As worldwide recognition of pollution and climate change increases, so have environmental regulations. Yet, the Global South is still being hurt the most. Pollution migration and trash dumping are posing a threat to developing countries rather than countries that exacerbate the pollution issue the most - generally the Global North.
The United States, China, Brazil, Japan, and Germany are the leading trash generating countries globally. There is an overall correlation; the more urbanized a country becomes, the more trash it produces. Yet, it is not an exponential progression; despite China having four times the population of the U.S., the U.S. still generated 228 million tons of trash in 2006, compared to China’s 190 million tons the same year.
Unfortunately, the Global South faces the brunt. After decades of the world dumping their trash in China, China banned the import of any plastic waste a few years back; however, this move redirected waste to Malaysia, Vietnam, Thailand, Indonesia, and the Philippines. The Global North is now exporting their trash to countries in the Global South, specifically Asia and Africa. They are doing so knowing that the countries they are burdening often do not have the proper infrastructure or technology to process the abundance of waste.
The Deonar Waste Mountain Mumbai, India
It is not enough to simply note that trash is piling up in the Global South due to the Global North, but countries and their populations in the Global South are being dangerously impacted in irreversible and life-threatening ways.
The Deonar rubbish mountain in Mumbai, India, spans 326 acres and is 120 feet high. The mountain only has a capacity of 2,000 tons of waste a day, yet it receives upwards of 5,000 tons of waste daily. Those who live in the area note that the trash location has been there for as long as they remember.
For locals, this center is hazardous despite it not being their fault. It was noted in early 2016 that the region contained 12.7 million tons of combustible methane gas. Despite the alarming number, there were no global or internal goals to alleviate the issue. Later that year, a fire broke out; it was massive with smoke so serious that NASA satellites could easily pick up on it. The impacts of these fire outbreaks are dangerous air emissions and natural disasters for areas that are already underdeveloped and poverty-stricken. Despite such a catastrophic problem, waste is still accumulated there daily.
The Global North Must Contribute Their Share
The means of trash management in the Global North due to more resources speak volumes compared to the Global South. A few years back, officials in New York City came up with a whole new system to deal with their overload of trash. The garbage from New York City streets is collected and placed in truckloads and transported to shipment containers. By collecting trash and placing it in enclosed loads, the city is reducing carbon emissions by 34,000 tons and maintaining the city's congestion and infrastructure by saving 60 million miles of truck traffic.
From there, the trash is taken through the waterways to global transfer stations and finally brought to be burned and turned into electricity. Many of these facilities can burn 1 million tons of trash annually and then produce electricity in turn. Once everything has burned, the leftover metal is saved, which generally is enough to make about 21,000 cars. Then using a scrubber reactor, the center deals with the dangerous fumes that burning trash causes. Lime slurry cleans any activated gasses, and a system with activated carbon absorbs any leftover pollutants. Finally, a method of filters is used to manage excess.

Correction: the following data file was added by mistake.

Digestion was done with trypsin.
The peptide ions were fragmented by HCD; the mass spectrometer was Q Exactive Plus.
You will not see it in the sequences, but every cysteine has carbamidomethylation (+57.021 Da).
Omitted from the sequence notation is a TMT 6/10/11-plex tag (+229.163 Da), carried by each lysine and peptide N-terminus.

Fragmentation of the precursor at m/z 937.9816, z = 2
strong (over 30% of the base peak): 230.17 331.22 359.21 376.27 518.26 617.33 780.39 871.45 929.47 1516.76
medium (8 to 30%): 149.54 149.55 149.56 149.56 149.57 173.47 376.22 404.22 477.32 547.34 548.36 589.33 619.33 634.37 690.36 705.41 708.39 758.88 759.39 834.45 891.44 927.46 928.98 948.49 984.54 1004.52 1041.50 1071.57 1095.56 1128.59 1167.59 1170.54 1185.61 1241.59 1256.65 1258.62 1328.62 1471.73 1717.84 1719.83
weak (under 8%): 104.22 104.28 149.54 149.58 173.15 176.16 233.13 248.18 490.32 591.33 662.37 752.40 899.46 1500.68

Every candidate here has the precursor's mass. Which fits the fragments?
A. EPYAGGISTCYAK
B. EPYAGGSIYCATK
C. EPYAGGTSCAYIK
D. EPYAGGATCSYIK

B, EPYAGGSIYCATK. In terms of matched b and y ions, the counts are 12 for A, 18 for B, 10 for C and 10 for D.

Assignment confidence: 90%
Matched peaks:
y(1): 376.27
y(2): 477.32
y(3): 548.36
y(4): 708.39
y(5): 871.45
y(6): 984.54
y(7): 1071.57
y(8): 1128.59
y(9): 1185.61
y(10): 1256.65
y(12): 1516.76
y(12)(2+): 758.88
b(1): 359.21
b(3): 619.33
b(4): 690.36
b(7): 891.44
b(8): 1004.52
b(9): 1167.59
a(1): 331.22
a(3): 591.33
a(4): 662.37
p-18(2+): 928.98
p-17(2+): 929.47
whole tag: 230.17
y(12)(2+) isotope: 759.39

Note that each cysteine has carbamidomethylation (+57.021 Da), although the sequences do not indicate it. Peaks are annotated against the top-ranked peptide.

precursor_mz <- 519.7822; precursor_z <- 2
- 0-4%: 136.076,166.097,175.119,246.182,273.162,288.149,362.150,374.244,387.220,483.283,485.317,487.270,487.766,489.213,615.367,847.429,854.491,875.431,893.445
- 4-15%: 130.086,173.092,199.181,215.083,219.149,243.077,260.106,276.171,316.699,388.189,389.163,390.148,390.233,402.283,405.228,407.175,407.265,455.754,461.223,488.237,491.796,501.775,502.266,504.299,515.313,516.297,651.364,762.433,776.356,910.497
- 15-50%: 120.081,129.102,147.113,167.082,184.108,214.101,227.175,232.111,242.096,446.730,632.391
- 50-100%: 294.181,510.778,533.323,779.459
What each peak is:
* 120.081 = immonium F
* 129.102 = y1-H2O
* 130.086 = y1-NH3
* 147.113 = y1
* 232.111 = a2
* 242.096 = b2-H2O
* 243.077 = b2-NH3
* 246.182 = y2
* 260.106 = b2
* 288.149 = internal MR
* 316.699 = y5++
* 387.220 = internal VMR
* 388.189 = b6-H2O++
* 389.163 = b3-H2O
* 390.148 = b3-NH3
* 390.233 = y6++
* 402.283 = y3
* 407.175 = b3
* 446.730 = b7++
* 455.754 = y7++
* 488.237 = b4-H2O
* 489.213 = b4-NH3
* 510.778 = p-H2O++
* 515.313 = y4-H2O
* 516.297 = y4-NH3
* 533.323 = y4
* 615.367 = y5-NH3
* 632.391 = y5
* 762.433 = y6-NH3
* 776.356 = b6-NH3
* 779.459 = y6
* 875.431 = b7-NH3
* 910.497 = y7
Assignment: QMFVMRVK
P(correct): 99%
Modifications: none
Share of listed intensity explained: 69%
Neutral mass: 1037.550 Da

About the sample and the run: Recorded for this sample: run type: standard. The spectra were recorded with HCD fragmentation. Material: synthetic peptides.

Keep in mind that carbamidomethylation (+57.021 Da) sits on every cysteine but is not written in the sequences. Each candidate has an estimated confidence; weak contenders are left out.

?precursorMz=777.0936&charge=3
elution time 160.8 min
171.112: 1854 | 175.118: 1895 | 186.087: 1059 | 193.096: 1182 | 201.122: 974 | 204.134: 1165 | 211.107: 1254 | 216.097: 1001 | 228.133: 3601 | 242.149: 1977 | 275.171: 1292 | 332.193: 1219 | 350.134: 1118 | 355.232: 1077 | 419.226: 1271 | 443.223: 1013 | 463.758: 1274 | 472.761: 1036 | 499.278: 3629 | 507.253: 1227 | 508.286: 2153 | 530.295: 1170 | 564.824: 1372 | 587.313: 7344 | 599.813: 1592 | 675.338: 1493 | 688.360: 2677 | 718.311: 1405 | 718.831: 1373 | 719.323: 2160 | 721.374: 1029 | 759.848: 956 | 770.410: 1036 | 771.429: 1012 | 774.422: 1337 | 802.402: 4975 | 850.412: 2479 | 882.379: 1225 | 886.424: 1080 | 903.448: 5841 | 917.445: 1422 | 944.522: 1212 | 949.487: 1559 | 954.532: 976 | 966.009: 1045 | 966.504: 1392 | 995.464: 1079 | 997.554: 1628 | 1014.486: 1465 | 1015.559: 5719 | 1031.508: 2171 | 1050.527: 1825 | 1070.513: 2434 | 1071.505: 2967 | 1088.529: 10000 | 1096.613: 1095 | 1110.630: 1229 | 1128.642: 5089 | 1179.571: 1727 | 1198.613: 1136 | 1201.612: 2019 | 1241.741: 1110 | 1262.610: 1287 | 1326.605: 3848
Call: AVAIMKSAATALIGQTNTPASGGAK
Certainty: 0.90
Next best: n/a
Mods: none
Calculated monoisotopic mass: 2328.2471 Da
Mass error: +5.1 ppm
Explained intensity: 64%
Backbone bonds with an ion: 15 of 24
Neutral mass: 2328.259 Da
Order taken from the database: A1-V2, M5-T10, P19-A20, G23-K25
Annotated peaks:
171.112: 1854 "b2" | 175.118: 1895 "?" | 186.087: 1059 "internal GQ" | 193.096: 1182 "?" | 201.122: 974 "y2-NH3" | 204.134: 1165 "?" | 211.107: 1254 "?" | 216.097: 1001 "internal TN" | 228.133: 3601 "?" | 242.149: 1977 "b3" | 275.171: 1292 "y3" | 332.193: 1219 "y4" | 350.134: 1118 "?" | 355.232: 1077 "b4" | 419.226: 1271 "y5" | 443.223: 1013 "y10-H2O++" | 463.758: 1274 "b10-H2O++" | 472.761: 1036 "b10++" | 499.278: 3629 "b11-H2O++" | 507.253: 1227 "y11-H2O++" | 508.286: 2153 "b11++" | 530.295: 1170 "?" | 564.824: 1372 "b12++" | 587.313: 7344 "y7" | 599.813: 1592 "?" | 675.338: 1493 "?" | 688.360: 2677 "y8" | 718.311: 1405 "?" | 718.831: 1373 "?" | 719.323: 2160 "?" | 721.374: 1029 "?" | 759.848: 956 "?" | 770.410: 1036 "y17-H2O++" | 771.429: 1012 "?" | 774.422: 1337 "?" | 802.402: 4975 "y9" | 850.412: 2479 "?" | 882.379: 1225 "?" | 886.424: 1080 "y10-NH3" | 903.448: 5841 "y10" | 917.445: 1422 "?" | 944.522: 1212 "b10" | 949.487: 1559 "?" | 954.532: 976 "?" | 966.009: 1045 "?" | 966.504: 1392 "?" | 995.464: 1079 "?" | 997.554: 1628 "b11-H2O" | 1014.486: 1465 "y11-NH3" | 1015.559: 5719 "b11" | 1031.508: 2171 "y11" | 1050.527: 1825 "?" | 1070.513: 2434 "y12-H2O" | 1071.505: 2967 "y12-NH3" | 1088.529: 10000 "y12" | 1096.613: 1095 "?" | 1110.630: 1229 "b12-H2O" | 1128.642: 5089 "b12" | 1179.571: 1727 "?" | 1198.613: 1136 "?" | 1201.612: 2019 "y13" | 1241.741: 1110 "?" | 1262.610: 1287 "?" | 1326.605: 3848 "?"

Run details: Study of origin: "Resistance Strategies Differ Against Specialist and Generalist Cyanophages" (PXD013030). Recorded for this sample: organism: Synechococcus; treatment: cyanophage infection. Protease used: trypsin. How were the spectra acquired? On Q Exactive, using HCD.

New York City has a flourishing system to manage trash disposal due to its abundance of resources and economic means. Claws so giant that one grab can pick up as much as a whole garbage truck, incinerators that reach 2,000 degrees Fahrenheit for trash to burn within 2 hours, extensive cameras for safe operation, and multiple processes to clean up dangerous emissions after proper electricity is attained all speak to their efficiency of their resources.
However, countries like Ghana, India, and many more do not have the proper means to burn waste for electricity and, therefore, are forced to live with hazardous high trash mountains.
Conclusion and Takeaways
Despite having an abundance of resources to deal with this trash problem, the Global North continuously redirects its trash to the Global South. Notably, countries in Asia and Africa do not produce as much waste but end up suffering from the world’s garbage.
All countries need to understand that the world’s trash problem is a global problem. Redirecting trash will not solve the problem. By sharing resources and processes, taking responsibility, and reducing waste production, the Global North can tremendously help the Global South by fighting for change against the current status quo. We have come to realize that people of the world are connected by climate and pollution, and it is necessary to acknowledge that dumping our trash in somebody else’s backyard may be a temporary solution for us but will come back to haunt us as well.
Ayesha Shaikh is currently a student at George Washington University pursuing a Bachelor of Arts in Political Science and Sustainability. She is passionate about directing the legal sphere to help minorities globally.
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